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Nature/Nurture – A Philosophical Analysis

  1. André Ariew

Published Online: 15 DEC 2009

DOI: 10.1002/9780470015902.a0003458



How to Cite

Ariew, A. 2009. Nature/Nurture – A Philosophical Analysis. eLS. .

Author Information

  1. University of Missouri, Columbia, Missouri, USA

Publication History

  1. Published Online: 15 DEC 2009

This is not the most recent version of the article. View current version (15 JUL 2016)


The debate about whether some attribute is ‘by nature’ or ‘by nurture’ has a long history and it covers numerous topics. For instance, Socrates proposed that our ideas of complex concepts come from memories that are innate within us. Even today thinkers believe that some of our ideas are part of our nature rather than our nurture. This theory has social and policy implications. If intellectual quotient (IQ) is a fixed part of nature, is it worthwhile to contribute tax dollars to improve one's nurturing environment? Or, more generally, some think that understanding human nature might affect how we ought to live. Influenced by Darwin and developments in genetics, the nature/nurture debate has reduced to a debate about whether our attributes are ‘genetic’ or ‘environmental’. Yet, the implications of the genetic theories of human nature are not obvious since genes alone do not produce any attributes.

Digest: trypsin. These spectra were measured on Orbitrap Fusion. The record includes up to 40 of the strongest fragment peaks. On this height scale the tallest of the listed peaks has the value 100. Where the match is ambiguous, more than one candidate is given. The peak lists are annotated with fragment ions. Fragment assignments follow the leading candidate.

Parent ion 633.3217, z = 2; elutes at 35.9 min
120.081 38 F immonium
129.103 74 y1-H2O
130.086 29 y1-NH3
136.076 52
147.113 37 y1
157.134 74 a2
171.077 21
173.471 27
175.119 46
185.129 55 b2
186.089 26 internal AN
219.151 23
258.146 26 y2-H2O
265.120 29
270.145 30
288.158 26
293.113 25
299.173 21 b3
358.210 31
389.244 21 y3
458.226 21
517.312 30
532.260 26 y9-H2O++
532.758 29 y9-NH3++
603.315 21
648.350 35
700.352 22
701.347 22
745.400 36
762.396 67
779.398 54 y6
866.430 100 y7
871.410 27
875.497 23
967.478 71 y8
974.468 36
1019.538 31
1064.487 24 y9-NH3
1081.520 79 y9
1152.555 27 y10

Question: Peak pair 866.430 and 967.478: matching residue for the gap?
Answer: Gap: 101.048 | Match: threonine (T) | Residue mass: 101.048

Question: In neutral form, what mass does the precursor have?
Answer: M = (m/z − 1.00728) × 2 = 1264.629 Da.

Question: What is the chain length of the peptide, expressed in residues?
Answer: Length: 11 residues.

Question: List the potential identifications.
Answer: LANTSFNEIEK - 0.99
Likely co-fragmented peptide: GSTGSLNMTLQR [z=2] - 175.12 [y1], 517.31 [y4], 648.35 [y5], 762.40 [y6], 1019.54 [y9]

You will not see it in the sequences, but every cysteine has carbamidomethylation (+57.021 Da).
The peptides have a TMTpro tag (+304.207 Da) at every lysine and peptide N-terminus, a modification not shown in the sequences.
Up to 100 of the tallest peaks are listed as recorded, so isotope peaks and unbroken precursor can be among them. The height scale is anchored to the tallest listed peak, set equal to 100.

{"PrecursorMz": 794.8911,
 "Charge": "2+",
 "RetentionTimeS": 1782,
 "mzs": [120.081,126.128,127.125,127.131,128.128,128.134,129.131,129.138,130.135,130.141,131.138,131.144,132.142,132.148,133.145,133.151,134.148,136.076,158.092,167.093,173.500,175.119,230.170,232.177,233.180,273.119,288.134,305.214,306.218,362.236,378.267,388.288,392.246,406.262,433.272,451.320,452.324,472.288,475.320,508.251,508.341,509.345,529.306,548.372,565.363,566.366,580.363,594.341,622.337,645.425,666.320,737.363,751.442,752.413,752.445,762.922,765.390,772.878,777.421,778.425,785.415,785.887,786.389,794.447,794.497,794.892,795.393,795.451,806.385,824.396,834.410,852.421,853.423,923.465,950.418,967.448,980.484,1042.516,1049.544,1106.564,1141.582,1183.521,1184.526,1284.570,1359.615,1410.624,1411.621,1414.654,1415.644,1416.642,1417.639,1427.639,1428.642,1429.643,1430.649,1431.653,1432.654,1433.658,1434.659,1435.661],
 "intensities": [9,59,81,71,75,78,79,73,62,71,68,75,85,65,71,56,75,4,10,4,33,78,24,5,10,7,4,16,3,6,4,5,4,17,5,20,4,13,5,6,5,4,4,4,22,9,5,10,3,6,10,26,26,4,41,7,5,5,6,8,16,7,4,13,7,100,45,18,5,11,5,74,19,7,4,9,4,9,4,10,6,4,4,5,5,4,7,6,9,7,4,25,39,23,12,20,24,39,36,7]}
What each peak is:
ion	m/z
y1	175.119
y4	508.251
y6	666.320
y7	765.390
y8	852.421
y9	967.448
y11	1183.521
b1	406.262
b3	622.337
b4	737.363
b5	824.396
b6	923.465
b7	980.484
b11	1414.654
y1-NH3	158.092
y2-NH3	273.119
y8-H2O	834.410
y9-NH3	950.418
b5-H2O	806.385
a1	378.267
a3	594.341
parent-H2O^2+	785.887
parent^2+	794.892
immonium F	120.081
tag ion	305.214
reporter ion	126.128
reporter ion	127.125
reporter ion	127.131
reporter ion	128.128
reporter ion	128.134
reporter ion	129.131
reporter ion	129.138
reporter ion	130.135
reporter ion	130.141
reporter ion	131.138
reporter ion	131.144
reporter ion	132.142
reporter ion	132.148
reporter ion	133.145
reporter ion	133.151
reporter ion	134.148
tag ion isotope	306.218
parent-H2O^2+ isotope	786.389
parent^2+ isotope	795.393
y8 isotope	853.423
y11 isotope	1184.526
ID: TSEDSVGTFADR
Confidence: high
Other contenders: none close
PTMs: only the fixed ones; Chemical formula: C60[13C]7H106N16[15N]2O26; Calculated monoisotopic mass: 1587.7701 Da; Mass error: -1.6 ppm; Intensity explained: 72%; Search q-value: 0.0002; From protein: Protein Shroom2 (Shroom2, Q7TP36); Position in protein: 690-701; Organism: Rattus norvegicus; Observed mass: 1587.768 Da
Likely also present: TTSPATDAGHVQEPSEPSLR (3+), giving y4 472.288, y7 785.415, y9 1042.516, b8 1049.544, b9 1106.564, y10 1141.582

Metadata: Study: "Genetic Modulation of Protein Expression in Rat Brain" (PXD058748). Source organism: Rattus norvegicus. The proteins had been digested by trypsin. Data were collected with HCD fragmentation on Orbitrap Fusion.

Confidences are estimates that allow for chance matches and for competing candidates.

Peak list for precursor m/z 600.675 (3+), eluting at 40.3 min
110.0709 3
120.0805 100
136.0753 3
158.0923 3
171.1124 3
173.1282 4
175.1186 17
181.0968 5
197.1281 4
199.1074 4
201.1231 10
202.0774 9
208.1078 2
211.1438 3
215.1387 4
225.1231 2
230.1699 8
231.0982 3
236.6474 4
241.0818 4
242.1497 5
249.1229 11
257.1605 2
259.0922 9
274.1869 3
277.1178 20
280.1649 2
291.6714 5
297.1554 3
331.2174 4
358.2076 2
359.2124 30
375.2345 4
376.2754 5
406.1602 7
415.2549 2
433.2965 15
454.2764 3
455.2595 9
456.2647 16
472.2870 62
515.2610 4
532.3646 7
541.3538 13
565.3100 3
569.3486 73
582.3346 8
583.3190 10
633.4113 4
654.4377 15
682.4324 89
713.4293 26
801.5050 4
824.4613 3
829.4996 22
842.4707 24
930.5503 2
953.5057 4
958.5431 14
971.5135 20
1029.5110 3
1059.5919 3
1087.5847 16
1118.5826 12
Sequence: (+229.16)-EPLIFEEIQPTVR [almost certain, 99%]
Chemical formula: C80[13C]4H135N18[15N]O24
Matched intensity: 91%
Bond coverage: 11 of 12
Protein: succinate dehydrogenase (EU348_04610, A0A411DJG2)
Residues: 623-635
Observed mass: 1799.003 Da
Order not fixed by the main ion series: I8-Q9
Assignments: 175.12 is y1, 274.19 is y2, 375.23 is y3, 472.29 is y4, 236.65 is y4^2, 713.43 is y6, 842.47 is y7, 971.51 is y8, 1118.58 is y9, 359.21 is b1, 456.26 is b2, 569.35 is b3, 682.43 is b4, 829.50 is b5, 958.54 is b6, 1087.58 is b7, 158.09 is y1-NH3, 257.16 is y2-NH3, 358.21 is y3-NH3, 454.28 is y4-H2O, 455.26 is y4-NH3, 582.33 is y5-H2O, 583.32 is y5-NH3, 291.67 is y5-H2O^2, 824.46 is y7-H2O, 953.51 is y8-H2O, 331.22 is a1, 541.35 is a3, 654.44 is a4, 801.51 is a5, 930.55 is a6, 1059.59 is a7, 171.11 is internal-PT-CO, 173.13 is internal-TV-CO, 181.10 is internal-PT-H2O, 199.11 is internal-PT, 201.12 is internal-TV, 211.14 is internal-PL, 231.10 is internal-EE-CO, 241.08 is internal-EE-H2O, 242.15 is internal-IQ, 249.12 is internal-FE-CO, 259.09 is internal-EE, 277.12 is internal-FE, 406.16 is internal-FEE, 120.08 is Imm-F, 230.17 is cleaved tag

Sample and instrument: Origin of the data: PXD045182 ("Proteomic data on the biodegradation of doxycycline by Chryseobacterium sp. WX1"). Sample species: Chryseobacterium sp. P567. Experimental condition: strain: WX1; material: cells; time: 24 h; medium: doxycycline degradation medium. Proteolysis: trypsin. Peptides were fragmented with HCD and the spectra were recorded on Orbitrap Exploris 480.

Key concepts:

  • ‘Nativists’ employ ‘poverty of stimulus’ arguments to demonstrate that an idea or cognitive ability could not have been learned.

  • ‘Empiricists’ believe that our beliefs about the world come from our perceptual connection to the world and not from our natures.

  • IQ is likely to be influenced by nurturing environments.

  • Likely, there is no such thing as the singular good life; rather there are numerous valid conceptions of the good life.

  • The gene/environment dichotomy is false but that does not mean we cannot distinguish between robust and plastic developmental events.


  • nature;
  • nurture;
  • genetics;
  • language;
  • knowledge